Full Body Scans

Pet Scan Ct Xray MRI of Full Body

I was recently on vacation and my wife and I had a fascinating conversation with a couple from Texas. They were dot-com millionaires, owned three homes and were already retired at the age of 50. When they found out we are physicians they told us about an extensive physical they had gone through at a major university center on the east coast that will remain nameless. It included a nutritional assessment that was completely canned, scripted, uninformative rubbish but that is for another post. It also included a full history and physical with a physician and the kicker… a full body CT scan. Even before I said anything the couple already had the impression they had wasted a lot of money. I think they were hoping I would tell them they were wrong and they had gotten a great value… but if they were they were disappointed.

For profit clinics have been doing full body CT scans and MRI scans now for some time. They advertise that they offer piece of mind by catching cancers or other dangerous problems early so they can be fixed before they get beyond repair. However, these scans offer anything but piece of mind. For most people they will find what we in medicine call incidentalomas. That is a tumor, benign or malignant, that is found incidentally or by coincidence when you are looking for something else. Commonly this happens in medicine when for instance you do a CT scan of the lungs looking for a blood clot and instead find a small nodule that could be old scar tissue or could be a tumor. There is no way of knowing by looking at it on the scan so now you are pressed to either biopsy it or watch it by doing a follow up CT scan. But this nodule had nothing to do with why you did the CT scan in the first place and it was causing the patient no symptoms or problems.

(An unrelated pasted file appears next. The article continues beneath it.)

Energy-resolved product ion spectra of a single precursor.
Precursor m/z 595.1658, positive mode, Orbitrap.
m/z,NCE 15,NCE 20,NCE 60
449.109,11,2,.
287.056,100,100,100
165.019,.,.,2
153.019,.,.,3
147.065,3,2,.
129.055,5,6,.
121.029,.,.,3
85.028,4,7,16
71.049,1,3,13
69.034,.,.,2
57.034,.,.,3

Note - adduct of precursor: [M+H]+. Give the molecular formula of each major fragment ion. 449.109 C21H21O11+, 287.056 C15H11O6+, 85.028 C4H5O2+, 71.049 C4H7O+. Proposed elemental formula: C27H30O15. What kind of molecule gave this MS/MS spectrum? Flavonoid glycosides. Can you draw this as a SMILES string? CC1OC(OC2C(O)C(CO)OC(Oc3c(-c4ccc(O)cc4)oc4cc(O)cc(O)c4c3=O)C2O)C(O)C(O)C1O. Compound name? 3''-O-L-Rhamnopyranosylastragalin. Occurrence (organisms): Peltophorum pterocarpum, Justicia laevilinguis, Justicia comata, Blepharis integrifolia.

When you do a full body CT scan you are basically guaranteeing anything you find will be an incidentaloma. Assuming you felt well when you went in for your body check up you now have found lesions or abnormalities that were causing you no symptoms. Best case scenario you find nothing. Then you really do get the piece of mind you were hoping for and you go on with your life.

What is not advertised is the 46% of patients where something is found and therefore needs follow-up studies. Usually these studies show the findings were nothing of significance. What much of the general public does not understand is there a large percentage of people carrying around benign tumors in their body that they do not know are there and are not causing them any problems and never will. Also, what even most physicians I know do not consider, is that your body forms cancerous cells hundreds if not thousands of times a day. However, your body has such wonderful defense mechanism to kill off cancerous cells that most of these will never make it past the microscopic phase. What has never been studied (and likely never will for obvious reasons) is if even small visible malignant tumors could also be killed off by the body if left alone sometimes. And this may be happening in the body often, we just don’t know about it because most of us do not get a CT scan unless we have symptoms.

There is no way for us as doctors to know if that mass we see on the scan is benign or malignant unless we biopsy or remove it and see what it is under a microscope. This sounds easy enough but it is not. Roughly 200,000 people die each year from medical mistakes. The more you submit yourself unnecessarily to procedures or medicines that are unneeded the more you increase your chance of being one of those 200,000. Biopsies carry a risk of bleeding, infection or even death depending on where they are. A biopsy of a lung mass can collapse the lung and require a chest tube to fix. Biopsies of adrenal gland masses have an extremely high risk of bleeding. Masses in the kidney are very risky to biopsy and often we cannot be satisfied that the biopsy ruled out cancer so often masses in the kidney lead to removal of that kidney.